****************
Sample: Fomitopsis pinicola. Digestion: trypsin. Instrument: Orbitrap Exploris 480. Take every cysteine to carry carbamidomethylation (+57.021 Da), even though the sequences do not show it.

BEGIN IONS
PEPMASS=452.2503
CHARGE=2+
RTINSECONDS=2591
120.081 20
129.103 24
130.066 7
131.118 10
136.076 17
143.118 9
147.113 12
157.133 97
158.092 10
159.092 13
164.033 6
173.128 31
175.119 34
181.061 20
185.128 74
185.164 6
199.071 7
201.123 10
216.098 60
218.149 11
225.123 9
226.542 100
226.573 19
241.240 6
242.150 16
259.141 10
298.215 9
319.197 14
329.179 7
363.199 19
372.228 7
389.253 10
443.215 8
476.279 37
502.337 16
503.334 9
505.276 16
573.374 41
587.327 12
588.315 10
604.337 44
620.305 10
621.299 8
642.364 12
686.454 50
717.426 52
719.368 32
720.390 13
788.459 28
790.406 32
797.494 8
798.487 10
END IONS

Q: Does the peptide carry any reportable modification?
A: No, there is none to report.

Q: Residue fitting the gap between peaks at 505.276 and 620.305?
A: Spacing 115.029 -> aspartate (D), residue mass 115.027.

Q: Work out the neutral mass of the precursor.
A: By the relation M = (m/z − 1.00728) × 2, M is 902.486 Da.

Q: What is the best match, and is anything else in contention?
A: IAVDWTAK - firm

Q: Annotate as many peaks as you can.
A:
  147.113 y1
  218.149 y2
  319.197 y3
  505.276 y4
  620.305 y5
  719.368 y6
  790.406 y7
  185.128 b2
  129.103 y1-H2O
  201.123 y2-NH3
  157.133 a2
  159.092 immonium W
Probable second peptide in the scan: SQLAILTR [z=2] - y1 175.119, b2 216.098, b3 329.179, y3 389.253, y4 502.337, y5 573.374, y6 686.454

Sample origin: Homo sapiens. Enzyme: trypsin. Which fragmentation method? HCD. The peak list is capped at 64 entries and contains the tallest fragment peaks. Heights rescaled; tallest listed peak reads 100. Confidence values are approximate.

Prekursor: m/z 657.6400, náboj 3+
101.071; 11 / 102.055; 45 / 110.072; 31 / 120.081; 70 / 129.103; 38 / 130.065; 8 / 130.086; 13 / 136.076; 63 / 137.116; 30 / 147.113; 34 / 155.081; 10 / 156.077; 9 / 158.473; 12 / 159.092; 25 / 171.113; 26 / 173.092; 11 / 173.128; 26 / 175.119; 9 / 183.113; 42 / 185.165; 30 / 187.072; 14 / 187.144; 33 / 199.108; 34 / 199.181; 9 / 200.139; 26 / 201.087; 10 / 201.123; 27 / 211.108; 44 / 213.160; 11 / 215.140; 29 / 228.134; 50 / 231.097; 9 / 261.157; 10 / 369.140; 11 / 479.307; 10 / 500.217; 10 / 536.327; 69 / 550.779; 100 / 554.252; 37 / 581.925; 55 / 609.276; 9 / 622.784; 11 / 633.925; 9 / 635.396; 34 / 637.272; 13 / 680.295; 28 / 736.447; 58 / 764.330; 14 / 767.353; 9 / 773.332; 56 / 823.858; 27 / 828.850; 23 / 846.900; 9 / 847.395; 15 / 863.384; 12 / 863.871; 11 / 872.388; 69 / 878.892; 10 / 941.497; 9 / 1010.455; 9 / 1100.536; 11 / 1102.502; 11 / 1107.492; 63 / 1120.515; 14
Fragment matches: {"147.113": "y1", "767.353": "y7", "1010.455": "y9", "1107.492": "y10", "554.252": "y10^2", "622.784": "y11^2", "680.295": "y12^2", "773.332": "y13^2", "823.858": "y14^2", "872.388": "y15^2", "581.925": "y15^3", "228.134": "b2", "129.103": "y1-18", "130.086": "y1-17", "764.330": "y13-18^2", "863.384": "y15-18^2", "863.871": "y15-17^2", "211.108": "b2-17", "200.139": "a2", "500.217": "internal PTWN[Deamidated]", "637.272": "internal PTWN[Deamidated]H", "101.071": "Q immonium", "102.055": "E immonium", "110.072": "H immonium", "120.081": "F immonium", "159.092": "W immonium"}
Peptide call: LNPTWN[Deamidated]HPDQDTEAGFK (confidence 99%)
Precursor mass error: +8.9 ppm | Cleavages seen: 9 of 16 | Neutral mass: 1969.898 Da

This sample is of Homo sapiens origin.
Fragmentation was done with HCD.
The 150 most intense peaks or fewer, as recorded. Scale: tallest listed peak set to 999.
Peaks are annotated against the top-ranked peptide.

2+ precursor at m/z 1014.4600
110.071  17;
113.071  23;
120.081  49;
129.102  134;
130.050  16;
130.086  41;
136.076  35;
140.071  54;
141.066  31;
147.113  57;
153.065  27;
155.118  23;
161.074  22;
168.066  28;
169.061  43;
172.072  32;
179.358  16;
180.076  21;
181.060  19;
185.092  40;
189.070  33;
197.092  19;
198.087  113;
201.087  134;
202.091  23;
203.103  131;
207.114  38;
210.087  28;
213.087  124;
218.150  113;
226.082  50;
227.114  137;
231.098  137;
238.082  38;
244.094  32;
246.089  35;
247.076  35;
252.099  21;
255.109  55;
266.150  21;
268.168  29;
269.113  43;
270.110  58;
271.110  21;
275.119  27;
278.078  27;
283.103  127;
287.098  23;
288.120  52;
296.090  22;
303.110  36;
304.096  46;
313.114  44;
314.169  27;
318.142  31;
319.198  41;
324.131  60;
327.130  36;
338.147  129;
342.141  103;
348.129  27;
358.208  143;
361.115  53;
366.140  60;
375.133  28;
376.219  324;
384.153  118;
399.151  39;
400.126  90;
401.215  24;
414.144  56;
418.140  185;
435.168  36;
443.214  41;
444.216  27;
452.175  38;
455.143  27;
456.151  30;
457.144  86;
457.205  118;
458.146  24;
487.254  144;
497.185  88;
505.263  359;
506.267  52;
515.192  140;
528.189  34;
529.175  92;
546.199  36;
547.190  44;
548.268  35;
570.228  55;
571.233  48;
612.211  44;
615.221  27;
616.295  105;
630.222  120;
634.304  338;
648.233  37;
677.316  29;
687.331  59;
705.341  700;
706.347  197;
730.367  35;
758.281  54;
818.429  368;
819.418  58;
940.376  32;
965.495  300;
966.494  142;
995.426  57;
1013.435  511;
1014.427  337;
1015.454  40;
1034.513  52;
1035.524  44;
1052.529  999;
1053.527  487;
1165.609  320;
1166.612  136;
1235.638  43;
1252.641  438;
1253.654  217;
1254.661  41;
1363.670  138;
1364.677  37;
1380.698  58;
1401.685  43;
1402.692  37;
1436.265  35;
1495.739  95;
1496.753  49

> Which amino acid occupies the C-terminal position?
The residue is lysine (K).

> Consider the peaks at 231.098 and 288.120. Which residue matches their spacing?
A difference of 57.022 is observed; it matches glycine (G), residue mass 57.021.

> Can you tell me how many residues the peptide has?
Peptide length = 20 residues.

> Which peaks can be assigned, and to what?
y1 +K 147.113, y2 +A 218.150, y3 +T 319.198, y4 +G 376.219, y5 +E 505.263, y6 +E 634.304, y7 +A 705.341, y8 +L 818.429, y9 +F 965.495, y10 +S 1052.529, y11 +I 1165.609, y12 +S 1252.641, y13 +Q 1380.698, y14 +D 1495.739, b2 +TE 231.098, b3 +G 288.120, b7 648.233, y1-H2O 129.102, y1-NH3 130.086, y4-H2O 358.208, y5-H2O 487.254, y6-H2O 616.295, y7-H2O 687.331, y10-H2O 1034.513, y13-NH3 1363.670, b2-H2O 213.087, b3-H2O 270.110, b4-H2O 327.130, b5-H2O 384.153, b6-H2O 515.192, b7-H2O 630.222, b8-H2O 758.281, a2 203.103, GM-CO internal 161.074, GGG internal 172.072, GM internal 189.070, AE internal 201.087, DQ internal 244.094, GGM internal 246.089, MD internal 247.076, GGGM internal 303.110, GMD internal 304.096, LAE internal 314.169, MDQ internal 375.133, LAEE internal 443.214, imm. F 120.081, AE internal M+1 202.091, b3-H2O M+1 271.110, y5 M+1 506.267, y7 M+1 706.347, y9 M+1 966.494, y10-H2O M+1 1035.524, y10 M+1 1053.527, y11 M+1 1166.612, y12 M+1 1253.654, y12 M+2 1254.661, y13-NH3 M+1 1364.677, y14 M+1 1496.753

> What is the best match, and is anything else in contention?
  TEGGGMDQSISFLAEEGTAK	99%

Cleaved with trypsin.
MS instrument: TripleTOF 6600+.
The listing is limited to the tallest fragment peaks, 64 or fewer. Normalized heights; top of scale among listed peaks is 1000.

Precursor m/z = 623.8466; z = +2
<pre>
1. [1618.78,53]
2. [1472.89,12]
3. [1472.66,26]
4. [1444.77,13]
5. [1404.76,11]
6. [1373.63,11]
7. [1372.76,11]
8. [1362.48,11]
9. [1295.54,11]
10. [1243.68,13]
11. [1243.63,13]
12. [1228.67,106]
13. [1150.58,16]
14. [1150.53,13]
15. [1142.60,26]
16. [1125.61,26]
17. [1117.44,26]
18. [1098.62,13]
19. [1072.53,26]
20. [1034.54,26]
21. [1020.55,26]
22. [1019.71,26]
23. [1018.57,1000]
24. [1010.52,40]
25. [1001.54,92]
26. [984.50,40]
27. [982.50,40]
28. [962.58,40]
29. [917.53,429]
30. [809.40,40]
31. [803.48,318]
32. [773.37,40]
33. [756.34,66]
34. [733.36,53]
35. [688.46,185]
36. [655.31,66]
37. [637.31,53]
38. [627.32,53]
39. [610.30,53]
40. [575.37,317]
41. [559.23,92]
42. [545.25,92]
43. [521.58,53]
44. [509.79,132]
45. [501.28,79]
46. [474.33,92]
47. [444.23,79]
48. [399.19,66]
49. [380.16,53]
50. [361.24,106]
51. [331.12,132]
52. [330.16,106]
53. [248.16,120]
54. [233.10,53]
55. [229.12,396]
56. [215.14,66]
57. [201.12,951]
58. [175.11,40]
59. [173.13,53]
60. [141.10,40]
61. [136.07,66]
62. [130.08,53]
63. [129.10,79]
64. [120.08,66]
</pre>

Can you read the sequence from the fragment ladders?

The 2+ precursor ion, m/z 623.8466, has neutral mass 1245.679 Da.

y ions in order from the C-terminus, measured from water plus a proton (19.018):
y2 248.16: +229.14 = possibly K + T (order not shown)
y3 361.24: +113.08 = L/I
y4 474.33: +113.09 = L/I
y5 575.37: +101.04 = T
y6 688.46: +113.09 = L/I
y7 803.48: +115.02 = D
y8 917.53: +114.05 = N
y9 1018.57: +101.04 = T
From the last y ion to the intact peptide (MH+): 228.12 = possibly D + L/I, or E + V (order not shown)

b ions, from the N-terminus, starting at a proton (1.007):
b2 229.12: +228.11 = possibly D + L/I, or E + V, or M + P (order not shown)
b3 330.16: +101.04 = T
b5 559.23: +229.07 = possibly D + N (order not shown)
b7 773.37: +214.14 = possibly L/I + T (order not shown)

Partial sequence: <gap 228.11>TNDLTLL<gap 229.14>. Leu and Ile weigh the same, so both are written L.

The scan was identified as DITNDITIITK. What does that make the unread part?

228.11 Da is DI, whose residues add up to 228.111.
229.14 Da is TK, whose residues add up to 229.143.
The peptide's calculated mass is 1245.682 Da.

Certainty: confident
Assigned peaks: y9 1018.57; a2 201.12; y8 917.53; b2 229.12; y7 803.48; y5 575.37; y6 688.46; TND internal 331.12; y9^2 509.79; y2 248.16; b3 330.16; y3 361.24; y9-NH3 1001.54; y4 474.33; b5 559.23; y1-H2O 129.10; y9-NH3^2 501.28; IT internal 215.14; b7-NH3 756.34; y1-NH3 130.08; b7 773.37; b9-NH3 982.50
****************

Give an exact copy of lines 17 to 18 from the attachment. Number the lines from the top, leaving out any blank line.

173.128 31
175.119 34